NEWNAN, Ga. — Deep breaths, and constant pulls on the rowing machine are sounds of change at the Newnan Police Department - even if it wasn't an easy start.
“Really wasn't too happy about it, but it turned out to be a good thing,” said Officer Nick White.
We hear almost daily about the dangers police officers face on the job, but one statistic stood out in a study putting the average officer’s life expectancy at 57.
That’s about 22 years younger than the general population, according to the Centers for Disease Control, and two years older than the retirement age of 55 at the Newnan Police Department.
Now, the agency is using that number as motivation to change how their force trains, and changing their officers’ lives in the process.
White, a six-year veteran of the force, is a perfect example of the transformation that has come, one session at a time.
“I'm able to breathe a little bit more,” White said. “Before then, I wasn't able to wrestle around with my kids like I used to.”
Since April, Officer White has lost 60 pounds, part of the more than 350 total pounds lost by the entire Newnan Police Department.
But it's not just about dropping weight, it's an effort to improve health and increase the lifespan of their men and women in blue.
After reading about that startling statistic, Deputy Chief Mark Cooper said the department decided to do something.
"We wanted to encourage our employees to become more physically fit now, not only to reduce workplace injuries, and in order to help us in doing our daily duties, but later on in life once we get to that,” Cooper explained. “When we do (retire), you want to retire and go enjoy everything that we've worked hard for over the years, to have more time in order to do that."
Lt. Brent Blankenship said he worked with the Texas Department of Public Safety, which launched the program 11 years ago, after training injuries, and even a death.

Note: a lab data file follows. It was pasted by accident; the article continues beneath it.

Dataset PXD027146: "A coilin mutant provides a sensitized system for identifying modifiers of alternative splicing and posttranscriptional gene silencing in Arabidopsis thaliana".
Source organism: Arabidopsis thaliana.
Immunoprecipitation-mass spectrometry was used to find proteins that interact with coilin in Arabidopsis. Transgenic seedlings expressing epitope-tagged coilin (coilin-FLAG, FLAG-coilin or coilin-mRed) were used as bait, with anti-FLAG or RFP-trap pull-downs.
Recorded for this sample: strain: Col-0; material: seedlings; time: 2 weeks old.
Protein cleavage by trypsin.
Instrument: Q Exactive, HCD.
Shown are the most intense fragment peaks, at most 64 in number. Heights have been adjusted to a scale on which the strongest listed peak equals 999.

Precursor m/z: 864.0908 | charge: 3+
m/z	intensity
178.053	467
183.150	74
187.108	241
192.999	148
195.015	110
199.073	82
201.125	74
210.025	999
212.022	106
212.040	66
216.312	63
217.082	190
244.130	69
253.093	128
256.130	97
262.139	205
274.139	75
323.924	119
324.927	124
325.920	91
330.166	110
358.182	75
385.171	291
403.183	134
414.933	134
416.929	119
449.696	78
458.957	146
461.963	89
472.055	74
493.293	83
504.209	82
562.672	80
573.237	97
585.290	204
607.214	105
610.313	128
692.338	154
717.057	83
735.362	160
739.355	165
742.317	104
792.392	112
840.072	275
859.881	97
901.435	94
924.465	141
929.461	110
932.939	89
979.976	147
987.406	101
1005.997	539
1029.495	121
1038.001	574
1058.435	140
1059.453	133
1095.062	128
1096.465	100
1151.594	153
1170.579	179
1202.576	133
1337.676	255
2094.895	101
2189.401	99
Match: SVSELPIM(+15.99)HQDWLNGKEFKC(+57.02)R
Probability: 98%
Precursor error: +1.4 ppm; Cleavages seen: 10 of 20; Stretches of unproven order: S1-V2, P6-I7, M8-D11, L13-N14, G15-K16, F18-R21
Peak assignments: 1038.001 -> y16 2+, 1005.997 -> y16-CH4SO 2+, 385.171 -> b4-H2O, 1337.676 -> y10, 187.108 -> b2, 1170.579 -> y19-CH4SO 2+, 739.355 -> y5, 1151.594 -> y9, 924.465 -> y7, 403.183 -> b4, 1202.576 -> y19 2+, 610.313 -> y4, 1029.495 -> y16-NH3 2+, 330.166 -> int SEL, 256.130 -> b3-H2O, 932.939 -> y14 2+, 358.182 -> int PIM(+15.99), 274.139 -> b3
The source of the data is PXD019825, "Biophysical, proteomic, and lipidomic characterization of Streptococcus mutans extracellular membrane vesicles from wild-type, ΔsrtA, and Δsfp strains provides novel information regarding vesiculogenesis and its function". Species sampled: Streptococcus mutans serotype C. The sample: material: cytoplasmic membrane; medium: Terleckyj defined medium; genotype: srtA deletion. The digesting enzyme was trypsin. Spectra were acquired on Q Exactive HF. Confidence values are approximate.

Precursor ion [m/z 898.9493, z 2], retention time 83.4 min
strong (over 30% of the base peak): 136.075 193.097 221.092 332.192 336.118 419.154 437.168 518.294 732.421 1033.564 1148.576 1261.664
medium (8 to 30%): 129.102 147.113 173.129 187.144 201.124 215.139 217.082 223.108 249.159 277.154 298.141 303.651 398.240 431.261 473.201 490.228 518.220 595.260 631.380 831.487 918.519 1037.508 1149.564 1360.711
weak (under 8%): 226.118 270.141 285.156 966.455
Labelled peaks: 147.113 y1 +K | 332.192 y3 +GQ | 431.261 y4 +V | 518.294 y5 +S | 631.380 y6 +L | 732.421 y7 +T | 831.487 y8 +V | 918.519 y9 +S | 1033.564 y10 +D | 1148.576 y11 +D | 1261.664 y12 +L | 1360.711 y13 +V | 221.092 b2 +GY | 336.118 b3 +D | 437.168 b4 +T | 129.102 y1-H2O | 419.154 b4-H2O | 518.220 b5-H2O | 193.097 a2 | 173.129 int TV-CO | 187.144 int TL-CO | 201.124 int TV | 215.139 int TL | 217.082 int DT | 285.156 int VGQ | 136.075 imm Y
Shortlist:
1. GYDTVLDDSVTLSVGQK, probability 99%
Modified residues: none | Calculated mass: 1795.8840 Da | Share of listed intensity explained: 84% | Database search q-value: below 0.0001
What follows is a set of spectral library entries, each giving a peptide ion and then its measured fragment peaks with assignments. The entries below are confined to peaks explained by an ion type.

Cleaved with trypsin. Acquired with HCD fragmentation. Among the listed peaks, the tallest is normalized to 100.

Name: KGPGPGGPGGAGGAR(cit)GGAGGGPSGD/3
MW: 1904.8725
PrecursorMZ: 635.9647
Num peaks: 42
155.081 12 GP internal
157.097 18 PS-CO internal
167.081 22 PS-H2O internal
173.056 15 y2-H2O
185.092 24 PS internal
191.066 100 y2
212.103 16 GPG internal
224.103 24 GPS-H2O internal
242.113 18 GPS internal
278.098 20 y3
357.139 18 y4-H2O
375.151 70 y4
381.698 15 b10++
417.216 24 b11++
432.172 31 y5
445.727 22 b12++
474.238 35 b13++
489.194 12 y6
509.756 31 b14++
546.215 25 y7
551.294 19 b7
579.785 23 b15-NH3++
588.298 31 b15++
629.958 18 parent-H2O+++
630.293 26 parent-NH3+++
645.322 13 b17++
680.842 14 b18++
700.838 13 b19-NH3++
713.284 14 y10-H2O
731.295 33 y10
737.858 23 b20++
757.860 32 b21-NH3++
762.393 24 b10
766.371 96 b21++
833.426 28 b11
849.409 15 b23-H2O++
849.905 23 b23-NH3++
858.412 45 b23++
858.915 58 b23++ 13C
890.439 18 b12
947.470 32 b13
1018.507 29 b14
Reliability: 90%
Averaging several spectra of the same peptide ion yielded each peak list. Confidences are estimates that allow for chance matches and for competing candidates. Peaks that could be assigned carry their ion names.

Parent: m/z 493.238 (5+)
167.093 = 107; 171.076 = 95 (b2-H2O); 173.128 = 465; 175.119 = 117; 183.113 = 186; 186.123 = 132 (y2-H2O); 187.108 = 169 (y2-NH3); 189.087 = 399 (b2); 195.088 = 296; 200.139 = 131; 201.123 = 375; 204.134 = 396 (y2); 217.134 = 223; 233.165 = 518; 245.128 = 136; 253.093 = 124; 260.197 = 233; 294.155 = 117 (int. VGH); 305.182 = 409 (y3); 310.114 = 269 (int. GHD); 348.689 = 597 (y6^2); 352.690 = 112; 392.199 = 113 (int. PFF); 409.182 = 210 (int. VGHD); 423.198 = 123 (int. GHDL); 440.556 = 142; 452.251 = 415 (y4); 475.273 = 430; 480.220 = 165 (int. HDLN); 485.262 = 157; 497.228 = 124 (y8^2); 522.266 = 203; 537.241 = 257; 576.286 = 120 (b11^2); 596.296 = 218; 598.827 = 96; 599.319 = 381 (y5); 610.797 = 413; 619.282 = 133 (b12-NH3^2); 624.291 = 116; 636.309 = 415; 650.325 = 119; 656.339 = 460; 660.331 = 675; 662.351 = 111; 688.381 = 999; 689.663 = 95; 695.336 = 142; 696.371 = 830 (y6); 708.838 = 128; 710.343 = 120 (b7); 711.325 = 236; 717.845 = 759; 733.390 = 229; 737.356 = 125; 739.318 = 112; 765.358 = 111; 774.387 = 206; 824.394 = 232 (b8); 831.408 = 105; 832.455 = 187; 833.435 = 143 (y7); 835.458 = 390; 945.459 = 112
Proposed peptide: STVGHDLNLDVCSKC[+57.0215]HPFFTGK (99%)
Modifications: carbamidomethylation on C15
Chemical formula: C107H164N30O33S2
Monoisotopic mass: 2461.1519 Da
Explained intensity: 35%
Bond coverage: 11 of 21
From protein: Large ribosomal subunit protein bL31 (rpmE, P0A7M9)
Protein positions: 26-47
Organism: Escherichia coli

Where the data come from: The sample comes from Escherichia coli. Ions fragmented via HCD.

The Newnan Police Department trained in what's known as the Cooper Test, an assessment that incorporated things like running, vertical jumps, push-ups and sit-ups. They've now started using rowing machine workouts to get a better look at a person's overall fitness. The machines allow for factors like gender, age or weight when determining if someone meets certain requirements.
The Newnan Police Department says it’s the first in Georgia to begin the program, but they're spreading the word and hoping others will soon launch their own in different jurisdictions.
Leadership at the Newnan Police Department admits it had to convince officers this wasn't a plan to boot people from the force, but instead a path to a lifestyle change, and soon, lines were forming to use the machines during lunch and before or after shifts.
The department says now about 98 percent of the 88-person force are on board with the plan. Some have even purchased their own rowing machines to use at home.
“It’s also been a lot of fun, because now, we have competitions on our shifts," Blankenship said. "We have officers that are competing with other officers on their times. Our supervisors, our ranking officers - who have gotten into the program are motivating our younger officers."
In the end, it all call comes down to being better able to serve the community, and the lives and health of officers like White, who's feeling better and is now off medication he had been taking for about 12 years.
"My whole family has blood pressure and heart disease issues,” White said. “I just don't want that for me."